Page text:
(NSF) — In a legal battle that started in 2003, an appeals court Wednesday upheld a ruling that directed the state to pay more than $13.6 million to Lee County homeowners whose healthy citrus trees were cut down amid an effort to halt the spread of citrus-canker disease.
A panel of the 2nd District Court of Appeal rejected arguments that the Florida Department of Agriculture and Consumer Services could not pay the thousands of homeowners because the Legislature had not approved the money. It said that sections of state law cited by the department were unconstitutional “as applied” to the case.
The appeals court reached that conclusion because of part of the Florida Constitution that bars the government from taking property without paying full compensation. In doing so, it upheld a ruling by a Lee County circuit judge.
“(As) noted by the Lee homeowners, the underlying principle behind the Takings Clause (of the Constitution) is that the government is not immune from the obligation to pay full compensation when it takes and destroys private property … (The) department takes the position that it will make no payment of the final judgments absent specific legislative appropriation; that it has no obligation to take any action to secure such an appropriation; and that it is up to the Legislature to decide whether to make an appropriation. We agree with the trial court that these statutes, as applied here, are contrary to the Takings Clause,” said the decision, written by appeals-court Judge Morris Silberman and joined by judges Stevan Northcutt and John Badalamenti.
The class-action lawsuit was filed against the department in 2003 for taking 33,957 healthy citrus trees on 11,811 residential properties, according to Wednesday’s decision. The trees were cut down as the department tried to combat citrus canker, which can cause major damage and spread rapidly.
In 2014, after a jury trial, the Lee County homeowners were awarded $13.625 million plus interest, along with nearly $822,000 in attorney fees.
Lawmakers in 2017 approved spending $37.4 million to compensate the Lee County homeowners and Broward County property owners who had filed a similar lawsuit. But then-Gov. Rick Scott vetoed the money, citing “ongoing litigation” as the reason.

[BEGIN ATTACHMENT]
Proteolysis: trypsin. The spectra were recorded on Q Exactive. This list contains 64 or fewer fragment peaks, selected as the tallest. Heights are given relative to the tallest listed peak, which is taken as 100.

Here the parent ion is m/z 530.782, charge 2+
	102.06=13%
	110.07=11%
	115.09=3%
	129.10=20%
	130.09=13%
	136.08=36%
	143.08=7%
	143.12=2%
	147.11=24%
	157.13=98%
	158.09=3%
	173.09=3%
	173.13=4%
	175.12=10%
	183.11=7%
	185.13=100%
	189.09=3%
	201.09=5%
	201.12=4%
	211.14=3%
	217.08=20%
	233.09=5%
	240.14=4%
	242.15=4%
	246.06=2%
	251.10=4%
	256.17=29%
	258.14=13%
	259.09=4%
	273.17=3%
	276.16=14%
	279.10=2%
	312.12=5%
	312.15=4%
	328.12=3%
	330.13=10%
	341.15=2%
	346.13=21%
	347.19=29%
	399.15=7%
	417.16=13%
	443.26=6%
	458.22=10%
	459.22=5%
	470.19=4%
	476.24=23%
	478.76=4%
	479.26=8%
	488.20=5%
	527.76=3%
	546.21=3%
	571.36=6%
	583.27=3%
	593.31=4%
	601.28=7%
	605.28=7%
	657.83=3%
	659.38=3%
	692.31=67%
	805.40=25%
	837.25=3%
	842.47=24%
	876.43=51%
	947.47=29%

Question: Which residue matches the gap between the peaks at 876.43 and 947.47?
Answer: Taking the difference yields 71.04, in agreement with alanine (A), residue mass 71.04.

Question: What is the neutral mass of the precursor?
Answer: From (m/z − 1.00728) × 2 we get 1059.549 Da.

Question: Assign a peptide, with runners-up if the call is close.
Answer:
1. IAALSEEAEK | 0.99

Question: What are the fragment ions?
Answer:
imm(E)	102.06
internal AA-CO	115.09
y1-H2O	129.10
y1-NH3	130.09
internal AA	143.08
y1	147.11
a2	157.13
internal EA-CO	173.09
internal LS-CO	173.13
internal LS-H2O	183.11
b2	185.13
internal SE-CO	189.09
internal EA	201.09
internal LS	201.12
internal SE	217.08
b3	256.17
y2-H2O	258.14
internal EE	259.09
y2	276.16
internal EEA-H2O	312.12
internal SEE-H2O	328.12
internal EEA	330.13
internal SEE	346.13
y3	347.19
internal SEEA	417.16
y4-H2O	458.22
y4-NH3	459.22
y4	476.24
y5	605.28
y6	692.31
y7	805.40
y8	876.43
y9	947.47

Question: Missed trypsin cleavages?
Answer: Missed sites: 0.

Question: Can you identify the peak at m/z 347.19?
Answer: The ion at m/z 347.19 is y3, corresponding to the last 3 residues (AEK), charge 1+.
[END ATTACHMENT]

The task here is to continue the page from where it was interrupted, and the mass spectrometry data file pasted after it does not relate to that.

That led the Lee County homeowners to go back to circuit court, where Judge Keith Kyle ruled based on the Constitution’s Takings Clause and directed the state to make the payments. The Department of Agriculture and Consumer Services, which at the time was headed by Commissioner Adam Putnam, appealed Kyle’s ruling.
The department’s arguments focused, at least in part, on two sections of state law that deal with agencies paying legal judgments. Department lawyers contended that agencies need budget appropriations from the Legislature to be able to make such payments.
But the appeals court weighed those sections of law against the constitutional bar on taking property without compensation.
“The difficulty with these provisions is that despite the constitutional imperative in the Takings Clause, they give the Legislature the sole discretion to decide whether and when to make an appropriation. And if an appropriation is made, it is subject to the governor’s sole discretion to veto it,” the decision said. “By doing so, application of these statutory provisions could subject payment of a takings judgment to the whim of the Legislature and governor. And this could result in (the sections of law) effectively abrogating judgment creditors’ constitutional rights to full compensation under the Takings Clause.”
The decision also pointed to reluctance by the department to pay the homeowners.
“In fact, when the Legislature included an appropriation in the 2017 budget, the department’s position that the judgments were not final resulted in the governor vetoing that appropriation,” the ruling said. “As to the 2018-19 budget, the department sought millions of dollars for increased salaries and vehicles, while admittedly doing nothing to assist and support proposed appropriations to pay the judgments.”
A footnote in the decision said the department, which is now headed by Commissioner Nikki Fried, has requested money from the Legislature in the upcoming 2020-2021 budget to pay the judgments. Lawmakers will negotiate a budget during the session that starts Jan. 14.
Source: News Service of Florida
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